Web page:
Yep; it's just you -- they're getting cheaper, like John said in the post above me.
You have a blank signature, so we don't know where you live, unless your login name is your location. These sorts of things (pricing trends) do often tend to be regional in nature, having to do with import/export fees, price of transport, exchange rates, etc.
I spent $600 for my excellent Chinese-made upright, which is an intermediate model.
Forget the price; what people often don't take consideration of, is that most uprights are sold as unfinished instruments. So, add $300 to $400 for setup work (including shaving the neck) and putting on a good set of Thomastik strings.
In the used market, the prices I see are rarely much less than buying a new overseas-made bass. I tried a dozen or more models, used and new, and liked mine the best (it's in my signature). It seemed to have the richest timbre and the most consistent tone.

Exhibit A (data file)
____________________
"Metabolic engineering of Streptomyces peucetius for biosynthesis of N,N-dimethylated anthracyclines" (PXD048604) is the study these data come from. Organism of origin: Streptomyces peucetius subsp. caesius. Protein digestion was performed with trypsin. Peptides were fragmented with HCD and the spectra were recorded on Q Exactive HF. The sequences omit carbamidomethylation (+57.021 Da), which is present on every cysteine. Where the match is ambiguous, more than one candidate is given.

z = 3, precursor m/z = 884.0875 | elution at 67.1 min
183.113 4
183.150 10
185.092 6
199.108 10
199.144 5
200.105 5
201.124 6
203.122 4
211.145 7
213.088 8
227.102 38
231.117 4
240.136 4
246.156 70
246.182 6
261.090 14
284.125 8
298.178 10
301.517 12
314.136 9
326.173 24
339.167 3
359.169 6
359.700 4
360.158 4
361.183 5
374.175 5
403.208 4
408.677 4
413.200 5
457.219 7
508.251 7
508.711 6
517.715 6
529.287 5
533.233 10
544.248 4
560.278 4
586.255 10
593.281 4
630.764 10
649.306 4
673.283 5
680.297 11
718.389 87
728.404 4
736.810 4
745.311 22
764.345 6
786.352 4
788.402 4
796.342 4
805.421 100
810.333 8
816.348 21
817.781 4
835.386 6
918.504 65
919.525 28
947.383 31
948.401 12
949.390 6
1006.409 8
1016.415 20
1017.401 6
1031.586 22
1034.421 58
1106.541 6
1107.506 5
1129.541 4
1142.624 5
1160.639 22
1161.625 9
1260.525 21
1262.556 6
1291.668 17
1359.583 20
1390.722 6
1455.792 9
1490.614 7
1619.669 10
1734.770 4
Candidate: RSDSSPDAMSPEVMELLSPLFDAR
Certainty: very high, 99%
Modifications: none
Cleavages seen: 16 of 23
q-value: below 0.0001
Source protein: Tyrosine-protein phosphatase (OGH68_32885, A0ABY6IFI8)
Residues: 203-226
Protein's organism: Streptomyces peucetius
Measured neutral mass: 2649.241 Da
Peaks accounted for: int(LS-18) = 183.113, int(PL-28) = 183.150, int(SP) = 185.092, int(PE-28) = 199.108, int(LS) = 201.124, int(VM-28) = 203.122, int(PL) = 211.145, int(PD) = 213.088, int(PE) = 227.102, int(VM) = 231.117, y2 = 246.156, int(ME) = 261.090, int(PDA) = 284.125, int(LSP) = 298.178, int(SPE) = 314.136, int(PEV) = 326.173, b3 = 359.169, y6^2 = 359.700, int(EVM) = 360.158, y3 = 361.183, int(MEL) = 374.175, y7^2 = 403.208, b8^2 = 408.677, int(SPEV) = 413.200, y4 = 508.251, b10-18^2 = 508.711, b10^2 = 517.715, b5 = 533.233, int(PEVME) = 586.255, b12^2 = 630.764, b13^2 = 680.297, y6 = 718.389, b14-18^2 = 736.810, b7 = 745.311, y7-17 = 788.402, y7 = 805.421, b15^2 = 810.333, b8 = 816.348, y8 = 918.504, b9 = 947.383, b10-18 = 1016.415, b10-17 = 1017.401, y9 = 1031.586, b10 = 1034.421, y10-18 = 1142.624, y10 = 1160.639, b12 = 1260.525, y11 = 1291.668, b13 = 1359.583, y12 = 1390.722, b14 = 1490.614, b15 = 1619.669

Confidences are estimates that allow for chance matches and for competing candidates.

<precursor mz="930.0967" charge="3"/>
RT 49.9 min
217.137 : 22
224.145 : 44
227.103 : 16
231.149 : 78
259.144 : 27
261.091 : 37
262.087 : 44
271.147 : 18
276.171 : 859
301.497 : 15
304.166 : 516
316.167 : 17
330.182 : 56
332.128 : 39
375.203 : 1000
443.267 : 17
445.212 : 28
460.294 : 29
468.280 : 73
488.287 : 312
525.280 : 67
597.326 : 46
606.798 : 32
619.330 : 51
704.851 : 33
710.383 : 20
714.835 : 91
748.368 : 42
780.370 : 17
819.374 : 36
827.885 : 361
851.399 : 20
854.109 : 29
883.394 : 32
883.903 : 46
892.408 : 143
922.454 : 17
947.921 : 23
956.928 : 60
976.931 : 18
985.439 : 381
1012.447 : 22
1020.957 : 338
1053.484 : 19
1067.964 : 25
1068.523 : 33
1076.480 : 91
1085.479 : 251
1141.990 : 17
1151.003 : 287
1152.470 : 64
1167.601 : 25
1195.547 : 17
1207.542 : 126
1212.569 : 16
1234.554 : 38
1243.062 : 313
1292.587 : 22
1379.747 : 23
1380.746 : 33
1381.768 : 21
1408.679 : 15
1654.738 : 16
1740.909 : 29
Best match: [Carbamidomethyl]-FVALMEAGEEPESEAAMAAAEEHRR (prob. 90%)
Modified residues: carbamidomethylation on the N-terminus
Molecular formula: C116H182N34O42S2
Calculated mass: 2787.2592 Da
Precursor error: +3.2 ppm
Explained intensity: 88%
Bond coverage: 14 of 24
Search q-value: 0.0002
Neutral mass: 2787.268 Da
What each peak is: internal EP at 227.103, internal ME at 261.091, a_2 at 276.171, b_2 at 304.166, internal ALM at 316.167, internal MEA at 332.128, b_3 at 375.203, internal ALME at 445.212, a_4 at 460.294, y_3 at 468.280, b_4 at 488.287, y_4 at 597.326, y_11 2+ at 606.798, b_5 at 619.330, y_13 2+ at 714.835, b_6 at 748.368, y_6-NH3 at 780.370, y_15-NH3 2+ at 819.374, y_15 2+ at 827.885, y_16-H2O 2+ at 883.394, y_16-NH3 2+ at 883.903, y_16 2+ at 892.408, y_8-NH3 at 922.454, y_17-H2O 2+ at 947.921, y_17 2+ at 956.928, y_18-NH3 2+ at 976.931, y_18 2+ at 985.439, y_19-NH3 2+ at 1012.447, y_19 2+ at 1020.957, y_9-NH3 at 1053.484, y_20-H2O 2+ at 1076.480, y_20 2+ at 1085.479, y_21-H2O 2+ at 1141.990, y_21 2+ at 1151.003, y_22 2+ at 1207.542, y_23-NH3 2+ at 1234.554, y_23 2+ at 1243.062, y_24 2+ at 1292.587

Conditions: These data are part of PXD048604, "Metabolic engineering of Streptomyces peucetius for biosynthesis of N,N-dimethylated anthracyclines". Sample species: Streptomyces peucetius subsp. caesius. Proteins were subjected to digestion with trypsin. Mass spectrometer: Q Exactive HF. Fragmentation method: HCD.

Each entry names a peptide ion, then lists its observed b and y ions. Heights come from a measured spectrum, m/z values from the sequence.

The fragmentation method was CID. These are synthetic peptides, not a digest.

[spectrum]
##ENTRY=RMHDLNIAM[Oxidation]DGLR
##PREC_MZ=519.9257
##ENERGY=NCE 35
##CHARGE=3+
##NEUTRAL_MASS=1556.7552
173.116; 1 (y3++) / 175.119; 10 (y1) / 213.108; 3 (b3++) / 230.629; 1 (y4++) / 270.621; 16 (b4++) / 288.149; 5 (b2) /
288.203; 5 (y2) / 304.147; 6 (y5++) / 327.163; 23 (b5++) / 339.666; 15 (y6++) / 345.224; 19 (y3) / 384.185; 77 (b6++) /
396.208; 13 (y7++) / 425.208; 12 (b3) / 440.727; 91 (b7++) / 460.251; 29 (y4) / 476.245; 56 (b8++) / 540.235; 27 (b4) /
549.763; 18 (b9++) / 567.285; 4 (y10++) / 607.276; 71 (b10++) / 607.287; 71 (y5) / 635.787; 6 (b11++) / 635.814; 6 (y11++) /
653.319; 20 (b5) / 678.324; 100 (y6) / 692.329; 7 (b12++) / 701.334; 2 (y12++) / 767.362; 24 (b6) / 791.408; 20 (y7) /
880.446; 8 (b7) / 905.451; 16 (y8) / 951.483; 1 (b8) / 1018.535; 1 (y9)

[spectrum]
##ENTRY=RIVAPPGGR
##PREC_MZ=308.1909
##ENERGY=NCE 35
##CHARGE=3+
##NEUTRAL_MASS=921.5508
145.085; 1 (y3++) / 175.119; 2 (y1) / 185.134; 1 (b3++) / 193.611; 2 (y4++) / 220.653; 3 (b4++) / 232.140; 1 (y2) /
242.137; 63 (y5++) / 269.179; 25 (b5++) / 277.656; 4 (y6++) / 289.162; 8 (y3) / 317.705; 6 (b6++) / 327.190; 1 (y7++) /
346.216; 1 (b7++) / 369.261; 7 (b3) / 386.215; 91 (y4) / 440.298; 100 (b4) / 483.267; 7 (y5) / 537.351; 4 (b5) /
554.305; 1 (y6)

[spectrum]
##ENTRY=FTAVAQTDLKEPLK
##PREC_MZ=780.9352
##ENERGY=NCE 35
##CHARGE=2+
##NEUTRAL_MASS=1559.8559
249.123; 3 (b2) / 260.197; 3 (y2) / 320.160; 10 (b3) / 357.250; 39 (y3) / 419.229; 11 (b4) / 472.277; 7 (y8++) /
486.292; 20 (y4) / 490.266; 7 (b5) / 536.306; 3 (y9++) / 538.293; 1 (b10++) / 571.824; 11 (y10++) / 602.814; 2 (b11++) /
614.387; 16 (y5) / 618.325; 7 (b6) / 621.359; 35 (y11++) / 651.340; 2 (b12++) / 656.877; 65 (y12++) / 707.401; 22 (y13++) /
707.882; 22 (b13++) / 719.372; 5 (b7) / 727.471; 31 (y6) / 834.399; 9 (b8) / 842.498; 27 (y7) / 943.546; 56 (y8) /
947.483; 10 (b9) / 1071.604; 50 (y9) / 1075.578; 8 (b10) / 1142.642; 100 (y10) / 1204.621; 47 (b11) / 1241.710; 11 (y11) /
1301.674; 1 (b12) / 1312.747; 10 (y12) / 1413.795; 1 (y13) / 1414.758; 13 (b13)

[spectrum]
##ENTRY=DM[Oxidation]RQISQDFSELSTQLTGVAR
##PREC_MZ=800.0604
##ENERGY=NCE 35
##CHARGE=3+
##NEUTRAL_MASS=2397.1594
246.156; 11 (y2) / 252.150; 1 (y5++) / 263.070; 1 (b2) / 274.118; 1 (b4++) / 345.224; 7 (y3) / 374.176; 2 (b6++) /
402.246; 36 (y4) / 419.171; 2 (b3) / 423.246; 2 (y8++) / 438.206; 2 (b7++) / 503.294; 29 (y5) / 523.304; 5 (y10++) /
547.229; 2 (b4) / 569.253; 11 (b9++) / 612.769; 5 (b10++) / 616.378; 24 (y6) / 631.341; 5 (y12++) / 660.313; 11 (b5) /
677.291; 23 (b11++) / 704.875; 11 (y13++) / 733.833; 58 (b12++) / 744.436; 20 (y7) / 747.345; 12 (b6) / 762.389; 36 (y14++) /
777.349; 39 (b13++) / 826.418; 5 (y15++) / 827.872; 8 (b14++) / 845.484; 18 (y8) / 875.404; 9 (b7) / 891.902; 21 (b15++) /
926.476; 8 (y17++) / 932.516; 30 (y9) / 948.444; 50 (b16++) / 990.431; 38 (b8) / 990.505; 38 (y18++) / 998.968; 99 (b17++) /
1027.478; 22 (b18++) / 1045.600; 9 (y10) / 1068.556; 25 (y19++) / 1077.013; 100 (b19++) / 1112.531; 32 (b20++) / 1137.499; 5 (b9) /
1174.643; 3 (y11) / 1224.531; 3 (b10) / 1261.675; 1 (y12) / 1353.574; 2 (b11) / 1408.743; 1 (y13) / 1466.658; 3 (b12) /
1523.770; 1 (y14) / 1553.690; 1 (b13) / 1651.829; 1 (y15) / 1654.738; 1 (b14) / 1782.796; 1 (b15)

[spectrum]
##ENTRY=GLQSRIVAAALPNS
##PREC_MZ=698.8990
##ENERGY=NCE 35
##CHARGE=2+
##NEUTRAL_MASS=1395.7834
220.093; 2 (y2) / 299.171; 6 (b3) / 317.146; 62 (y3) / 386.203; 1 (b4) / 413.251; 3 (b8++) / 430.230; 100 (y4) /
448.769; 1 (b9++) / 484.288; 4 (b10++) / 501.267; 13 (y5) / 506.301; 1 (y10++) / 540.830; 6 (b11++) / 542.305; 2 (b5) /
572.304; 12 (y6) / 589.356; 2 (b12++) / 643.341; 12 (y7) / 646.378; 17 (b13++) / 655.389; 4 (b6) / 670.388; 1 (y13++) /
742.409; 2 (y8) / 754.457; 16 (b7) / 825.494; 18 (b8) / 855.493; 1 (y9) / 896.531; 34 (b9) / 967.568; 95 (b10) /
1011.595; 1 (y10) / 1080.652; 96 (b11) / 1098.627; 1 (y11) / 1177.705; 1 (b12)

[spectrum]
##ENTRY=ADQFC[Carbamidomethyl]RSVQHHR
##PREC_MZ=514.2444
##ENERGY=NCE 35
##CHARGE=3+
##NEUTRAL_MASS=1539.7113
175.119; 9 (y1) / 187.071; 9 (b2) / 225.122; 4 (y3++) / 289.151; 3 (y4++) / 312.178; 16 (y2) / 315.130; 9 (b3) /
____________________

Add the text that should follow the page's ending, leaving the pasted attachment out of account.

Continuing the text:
Moving up to a higher price bracket, fully carved Bulgarian and Czech basses have been preferred for about a decade or more now. A friend of mine has one and it plays and sounds a beauty. MUCH more expensive though ($3K and up). Also quite pricey for setup work.
Although this is a simplification, there are two or three basic "types" of upright basses -- forgetting the carved vs. plywood question. The slappers and rockabilly folk usually want one with a narrow neck and high action. Some companies specialize in those, while others make "both kinds" (again, an over-simplification of what's available).
The point is that you can't just use prices of unspecified basses as a judge of what's out there or what's fair. Nor can you judge from an ad whether it's a bass for you. Upright basses vary considerably -- almost as much as the various miking techniques.
Eugenio Upright, 60th P-Bass, Geddy Lee J-Bass, Hofner HCT-500/7, Yamaha BBP35, Viking Bari
Select Strat, Select Tele, Am Pro JM, LP 57 Gold Top, G5422DC-12, T486-RB, ES295, PM2, EXL1
WX5, XK1c, Voyager